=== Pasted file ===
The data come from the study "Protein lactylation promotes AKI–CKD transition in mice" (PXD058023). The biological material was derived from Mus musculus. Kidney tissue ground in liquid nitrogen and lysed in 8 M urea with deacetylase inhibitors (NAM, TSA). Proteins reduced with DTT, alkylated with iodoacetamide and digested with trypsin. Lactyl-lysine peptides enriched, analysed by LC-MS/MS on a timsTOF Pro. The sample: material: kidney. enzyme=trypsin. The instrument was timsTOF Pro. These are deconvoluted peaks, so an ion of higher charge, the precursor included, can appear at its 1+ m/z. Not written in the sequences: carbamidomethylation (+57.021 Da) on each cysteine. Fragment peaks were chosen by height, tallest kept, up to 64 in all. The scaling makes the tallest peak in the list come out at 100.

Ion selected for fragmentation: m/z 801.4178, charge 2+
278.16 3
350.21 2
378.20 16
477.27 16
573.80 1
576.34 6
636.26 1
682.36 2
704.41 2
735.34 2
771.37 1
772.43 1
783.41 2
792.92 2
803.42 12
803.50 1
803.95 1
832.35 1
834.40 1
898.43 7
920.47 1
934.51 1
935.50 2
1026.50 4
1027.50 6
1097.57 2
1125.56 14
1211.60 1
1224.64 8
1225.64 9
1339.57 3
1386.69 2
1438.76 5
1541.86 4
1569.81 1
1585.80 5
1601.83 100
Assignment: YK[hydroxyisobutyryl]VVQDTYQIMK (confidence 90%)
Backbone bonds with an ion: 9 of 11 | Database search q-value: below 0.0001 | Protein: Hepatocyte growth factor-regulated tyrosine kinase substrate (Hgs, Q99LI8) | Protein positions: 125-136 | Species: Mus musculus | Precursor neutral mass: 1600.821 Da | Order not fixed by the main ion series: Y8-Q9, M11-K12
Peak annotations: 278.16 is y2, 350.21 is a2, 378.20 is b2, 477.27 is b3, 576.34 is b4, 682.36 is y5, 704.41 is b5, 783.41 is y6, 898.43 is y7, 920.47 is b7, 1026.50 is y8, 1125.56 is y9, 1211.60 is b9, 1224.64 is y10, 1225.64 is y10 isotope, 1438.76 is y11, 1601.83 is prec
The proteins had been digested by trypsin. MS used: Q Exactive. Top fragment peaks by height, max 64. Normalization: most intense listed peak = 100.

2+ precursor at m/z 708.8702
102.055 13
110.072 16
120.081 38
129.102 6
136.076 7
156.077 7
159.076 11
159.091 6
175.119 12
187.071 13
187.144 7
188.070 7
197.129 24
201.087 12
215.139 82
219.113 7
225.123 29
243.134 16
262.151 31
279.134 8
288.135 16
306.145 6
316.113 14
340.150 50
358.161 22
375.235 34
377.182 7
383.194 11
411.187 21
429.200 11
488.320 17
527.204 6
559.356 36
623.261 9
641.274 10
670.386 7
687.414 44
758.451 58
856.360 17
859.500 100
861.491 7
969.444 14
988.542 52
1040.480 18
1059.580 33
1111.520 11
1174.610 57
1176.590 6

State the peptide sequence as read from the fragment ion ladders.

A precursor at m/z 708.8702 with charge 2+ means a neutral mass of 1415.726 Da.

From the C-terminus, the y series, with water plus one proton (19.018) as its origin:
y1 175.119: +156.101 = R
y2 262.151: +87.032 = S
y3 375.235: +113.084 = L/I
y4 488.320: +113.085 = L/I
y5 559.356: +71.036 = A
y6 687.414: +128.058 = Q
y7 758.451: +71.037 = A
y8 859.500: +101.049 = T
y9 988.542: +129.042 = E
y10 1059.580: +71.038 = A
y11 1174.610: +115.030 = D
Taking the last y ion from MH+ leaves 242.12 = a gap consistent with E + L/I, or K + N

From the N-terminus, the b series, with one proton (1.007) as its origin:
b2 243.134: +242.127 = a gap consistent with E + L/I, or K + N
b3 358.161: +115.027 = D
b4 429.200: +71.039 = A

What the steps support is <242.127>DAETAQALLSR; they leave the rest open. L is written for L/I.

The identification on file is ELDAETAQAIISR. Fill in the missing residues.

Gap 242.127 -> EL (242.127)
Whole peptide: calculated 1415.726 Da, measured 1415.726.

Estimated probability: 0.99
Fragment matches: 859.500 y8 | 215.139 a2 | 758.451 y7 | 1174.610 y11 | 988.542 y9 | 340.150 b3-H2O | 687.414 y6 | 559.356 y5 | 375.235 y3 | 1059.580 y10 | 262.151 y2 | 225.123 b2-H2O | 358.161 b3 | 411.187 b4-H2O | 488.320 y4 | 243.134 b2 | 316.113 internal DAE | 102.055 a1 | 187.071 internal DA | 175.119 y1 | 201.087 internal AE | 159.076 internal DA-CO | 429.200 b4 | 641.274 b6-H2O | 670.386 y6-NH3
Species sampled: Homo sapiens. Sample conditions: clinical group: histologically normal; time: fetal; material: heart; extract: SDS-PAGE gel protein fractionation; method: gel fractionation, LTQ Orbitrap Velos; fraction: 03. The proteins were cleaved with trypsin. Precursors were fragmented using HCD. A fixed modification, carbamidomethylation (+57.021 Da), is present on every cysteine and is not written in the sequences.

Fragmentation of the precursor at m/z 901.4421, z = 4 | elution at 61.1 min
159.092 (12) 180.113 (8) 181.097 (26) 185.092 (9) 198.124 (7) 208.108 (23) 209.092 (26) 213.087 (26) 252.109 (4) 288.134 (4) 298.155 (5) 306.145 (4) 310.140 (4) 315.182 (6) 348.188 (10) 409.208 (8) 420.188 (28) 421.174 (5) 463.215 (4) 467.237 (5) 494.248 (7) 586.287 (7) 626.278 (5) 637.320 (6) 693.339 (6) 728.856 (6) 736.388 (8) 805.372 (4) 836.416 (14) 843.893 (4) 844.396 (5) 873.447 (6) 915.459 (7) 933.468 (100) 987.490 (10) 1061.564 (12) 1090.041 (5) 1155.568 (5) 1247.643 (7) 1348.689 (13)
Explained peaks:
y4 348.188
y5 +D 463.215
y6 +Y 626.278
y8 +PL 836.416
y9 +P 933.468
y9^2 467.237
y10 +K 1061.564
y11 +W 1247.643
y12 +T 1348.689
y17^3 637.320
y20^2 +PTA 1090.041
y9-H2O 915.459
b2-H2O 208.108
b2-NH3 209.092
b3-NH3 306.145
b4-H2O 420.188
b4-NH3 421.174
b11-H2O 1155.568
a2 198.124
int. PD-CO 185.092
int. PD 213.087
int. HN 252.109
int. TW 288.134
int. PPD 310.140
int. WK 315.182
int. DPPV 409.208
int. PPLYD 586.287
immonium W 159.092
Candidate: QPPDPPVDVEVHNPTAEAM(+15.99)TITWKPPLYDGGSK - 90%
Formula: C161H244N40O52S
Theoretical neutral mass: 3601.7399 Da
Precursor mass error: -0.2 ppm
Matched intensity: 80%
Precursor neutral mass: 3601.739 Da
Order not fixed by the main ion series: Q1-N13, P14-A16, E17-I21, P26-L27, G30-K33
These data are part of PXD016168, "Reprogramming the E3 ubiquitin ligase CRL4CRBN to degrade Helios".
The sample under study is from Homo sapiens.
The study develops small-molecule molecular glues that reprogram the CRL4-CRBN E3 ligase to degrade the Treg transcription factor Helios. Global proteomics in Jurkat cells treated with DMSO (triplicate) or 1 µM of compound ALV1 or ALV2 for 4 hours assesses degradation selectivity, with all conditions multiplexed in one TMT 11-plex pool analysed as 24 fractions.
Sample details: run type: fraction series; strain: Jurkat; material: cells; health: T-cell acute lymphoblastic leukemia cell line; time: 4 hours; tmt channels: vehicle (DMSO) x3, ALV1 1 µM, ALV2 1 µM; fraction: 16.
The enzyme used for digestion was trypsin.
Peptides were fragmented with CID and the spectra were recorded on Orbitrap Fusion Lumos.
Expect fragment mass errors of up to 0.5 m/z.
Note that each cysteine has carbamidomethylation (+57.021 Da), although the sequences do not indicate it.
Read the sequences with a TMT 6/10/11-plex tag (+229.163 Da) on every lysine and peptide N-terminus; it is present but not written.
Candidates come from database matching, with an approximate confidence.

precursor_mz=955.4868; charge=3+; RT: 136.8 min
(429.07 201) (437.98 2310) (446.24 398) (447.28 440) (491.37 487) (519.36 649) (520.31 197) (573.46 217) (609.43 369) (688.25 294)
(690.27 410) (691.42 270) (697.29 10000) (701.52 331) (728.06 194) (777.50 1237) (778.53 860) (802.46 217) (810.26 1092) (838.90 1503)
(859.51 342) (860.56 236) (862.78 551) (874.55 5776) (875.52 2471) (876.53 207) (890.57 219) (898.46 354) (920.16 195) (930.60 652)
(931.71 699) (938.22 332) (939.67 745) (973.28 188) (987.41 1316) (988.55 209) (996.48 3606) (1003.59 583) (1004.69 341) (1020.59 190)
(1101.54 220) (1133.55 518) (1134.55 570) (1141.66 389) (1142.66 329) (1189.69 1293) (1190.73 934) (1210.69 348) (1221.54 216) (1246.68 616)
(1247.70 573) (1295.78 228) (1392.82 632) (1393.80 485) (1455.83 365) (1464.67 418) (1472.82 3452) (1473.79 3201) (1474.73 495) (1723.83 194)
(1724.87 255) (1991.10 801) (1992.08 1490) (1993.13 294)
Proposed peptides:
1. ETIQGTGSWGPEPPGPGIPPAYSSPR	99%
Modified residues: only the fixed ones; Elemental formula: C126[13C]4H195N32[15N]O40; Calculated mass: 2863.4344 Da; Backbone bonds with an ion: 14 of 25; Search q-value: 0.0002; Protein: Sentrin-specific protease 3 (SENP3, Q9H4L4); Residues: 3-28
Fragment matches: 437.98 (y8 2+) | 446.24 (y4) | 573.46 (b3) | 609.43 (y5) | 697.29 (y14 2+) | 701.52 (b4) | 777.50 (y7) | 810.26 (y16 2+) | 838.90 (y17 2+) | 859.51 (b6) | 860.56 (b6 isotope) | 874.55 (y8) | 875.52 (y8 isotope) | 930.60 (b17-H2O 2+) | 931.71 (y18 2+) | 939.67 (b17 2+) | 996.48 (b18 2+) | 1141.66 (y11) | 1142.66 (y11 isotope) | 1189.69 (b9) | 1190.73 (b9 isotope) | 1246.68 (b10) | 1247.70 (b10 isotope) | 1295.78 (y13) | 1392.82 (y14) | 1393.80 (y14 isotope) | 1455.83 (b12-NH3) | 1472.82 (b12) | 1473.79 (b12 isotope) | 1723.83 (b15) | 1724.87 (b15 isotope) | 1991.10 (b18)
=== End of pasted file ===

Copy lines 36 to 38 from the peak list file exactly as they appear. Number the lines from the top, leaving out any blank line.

1541.86 4
1569.81 1
1585.80 5